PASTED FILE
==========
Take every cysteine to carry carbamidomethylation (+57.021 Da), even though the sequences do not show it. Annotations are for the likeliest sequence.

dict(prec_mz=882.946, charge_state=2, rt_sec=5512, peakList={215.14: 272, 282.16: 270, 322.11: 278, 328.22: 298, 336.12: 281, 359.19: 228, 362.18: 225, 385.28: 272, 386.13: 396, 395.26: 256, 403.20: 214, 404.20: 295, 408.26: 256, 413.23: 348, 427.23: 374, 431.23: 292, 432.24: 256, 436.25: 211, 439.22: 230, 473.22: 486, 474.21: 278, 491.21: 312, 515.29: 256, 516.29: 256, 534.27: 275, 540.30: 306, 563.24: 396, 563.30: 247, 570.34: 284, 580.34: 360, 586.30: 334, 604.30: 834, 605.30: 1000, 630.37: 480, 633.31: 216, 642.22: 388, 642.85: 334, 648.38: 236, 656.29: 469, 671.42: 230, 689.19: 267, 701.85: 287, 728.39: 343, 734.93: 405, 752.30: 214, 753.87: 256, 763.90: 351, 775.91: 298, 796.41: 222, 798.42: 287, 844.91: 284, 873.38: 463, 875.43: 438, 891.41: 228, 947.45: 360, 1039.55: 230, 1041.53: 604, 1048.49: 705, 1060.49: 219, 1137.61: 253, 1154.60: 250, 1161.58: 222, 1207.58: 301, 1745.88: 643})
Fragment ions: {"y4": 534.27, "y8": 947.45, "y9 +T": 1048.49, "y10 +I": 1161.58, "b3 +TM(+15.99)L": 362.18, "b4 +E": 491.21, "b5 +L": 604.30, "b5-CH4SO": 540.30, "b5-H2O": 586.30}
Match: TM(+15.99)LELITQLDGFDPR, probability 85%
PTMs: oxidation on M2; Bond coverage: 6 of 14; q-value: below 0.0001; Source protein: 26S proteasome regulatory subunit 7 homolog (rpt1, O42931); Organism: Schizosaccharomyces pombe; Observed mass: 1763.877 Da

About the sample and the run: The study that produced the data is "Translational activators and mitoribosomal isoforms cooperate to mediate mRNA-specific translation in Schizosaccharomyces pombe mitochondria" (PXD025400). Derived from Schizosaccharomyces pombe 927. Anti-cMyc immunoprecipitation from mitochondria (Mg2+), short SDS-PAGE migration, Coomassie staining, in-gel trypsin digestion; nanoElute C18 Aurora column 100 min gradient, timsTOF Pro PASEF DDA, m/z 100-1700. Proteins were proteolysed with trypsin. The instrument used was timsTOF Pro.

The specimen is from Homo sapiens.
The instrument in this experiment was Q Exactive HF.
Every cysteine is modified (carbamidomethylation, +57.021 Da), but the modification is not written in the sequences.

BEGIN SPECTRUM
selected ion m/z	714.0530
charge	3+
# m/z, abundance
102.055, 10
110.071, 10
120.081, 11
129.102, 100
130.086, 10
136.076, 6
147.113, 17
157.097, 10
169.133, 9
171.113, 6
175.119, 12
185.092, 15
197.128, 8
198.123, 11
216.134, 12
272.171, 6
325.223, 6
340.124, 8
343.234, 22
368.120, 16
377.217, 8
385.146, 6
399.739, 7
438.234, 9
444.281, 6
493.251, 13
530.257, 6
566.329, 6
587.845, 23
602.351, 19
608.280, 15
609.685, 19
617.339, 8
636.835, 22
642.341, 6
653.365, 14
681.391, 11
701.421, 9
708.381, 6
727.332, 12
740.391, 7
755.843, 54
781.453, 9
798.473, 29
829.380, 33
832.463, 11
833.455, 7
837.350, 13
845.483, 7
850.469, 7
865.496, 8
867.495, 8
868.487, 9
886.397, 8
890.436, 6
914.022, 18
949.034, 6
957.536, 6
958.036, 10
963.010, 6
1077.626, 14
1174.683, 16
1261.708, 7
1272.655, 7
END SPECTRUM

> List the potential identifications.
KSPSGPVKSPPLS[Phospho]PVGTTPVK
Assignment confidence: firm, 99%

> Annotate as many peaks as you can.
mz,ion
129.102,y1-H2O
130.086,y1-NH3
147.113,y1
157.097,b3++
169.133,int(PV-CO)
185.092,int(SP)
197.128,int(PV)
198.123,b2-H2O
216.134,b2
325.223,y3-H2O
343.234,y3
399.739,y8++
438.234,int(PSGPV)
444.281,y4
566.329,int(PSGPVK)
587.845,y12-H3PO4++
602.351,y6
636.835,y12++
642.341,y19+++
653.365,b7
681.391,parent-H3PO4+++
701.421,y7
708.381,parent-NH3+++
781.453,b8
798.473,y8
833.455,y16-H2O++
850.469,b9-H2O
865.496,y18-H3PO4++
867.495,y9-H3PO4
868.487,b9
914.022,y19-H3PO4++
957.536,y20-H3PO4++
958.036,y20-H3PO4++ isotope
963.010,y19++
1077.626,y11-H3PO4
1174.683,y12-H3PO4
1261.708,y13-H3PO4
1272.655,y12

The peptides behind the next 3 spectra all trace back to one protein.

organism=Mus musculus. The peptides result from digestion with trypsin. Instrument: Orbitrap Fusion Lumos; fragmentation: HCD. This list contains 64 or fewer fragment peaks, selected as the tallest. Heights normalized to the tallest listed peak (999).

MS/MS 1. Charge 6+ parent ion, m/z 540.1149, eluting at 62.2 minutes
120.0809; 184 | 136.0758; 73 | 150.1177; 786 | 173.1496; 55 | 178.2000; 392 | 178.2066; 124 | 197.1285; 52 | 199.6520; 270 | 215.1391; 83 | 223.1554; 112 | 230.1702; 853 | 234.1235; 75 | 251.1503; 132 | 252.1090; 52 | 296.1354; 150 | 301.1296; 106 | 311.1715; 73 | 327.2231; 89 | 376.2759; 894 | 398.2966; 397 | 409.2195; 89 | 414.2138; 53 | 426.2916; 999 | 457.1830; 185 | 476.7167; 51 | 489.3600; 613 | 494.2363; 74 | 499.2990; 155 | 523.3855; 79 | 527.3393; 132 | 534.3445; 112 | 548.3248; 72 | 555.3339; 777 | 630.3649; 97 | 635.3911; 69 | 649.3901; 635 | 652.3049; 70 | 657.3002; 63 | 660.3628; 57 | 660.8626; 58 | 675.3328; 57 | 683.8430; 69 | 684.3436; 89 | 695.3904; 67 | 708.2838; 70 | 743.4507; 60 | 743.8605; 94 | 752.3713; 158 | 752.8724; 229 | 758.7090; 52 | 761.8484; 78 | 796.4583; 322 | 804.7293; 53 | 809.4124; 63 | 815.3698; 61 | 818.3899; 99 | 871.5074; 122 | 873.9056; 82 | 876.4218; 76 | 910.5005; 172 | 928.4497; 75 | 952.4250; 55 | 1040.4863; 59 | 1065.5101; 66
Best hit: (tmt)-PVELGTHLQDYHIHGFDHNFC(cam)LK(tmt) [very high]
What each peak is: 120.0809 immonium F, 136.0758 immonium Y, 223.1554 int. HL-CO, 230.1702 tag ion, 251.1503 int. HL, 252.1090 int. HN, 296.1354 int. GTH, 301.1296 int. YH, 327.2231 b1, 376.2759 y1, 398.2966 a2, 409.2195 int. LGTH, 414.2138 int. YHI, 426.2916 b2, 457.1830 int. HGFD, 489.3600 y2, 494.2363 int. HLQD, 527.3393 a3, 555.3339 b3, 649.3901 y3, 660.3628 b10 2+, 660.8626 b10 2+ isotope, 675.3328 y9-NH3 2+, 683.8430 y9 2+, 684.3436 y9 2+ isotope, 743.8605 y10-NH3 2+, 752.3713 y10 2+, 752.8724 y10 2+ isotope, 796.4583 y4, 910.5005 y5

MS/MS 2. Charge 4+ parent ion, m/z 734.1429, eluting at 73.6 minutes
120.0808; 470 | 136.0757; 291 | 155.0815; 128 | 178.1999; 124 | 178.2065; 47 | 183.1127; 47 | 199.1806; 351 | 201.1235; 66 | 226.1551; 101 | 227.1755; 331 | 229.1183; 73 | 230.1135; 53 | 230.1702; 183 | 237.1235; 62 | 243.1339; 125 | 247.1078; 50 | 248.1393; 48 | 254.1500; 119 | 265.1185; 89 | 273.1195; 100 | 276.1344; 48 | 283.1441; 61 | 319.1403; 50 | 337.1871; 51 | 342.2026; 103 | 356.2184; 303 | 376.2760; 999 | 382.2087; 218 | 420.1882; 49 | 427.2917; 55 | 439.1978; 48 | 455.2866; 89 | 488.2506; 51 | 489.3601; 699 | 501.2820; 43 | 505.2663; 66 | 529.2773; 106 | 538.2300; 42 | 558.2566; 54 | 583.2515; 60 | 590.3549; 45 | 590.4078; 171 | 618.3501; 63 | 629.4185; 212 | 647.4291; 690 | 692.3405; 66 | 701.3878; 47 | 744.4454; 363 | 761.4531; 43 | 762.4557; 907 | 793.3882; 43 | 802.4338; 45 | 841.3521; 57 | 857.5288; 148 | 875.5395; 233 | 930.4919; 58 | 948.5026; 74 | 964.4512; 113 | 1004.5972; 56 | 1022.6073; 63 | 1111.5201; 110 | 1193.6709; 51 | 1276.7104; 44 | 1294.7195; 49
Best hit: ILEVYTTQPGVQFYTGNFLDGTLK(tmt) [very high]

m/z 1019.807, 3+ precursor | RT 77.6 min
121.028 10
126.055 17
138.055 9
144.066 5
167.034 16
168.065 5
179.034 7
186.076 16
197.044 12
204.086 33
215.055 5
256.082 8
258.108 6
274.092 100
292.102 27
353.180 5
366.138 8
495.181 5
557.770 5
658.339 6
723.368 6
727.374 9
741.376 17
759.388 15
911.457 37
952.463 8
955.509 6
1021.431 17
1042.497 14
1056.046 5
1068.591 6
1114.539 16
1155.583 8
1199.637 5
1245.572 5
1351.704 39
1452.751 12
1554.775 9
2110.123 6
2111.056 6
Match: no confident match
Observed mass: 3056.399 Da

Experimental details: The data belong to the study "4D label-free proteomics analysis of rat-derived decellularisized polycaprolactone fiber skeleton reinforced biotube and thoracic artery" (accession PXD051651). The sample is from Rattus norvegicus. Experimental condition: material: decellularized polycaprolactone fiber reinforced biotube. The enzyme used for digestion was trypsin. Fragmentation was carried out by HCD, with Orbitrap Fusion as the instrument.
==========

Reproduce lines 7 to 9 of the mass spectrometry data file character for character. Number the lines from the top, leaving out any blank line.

The specimen is from Homo sapiens.
The instrument in this experiment was Q Exactive HF.
Every cysteine is modified (carbamidomethylation, +57.021 Da), but the modification is not written in the sequences.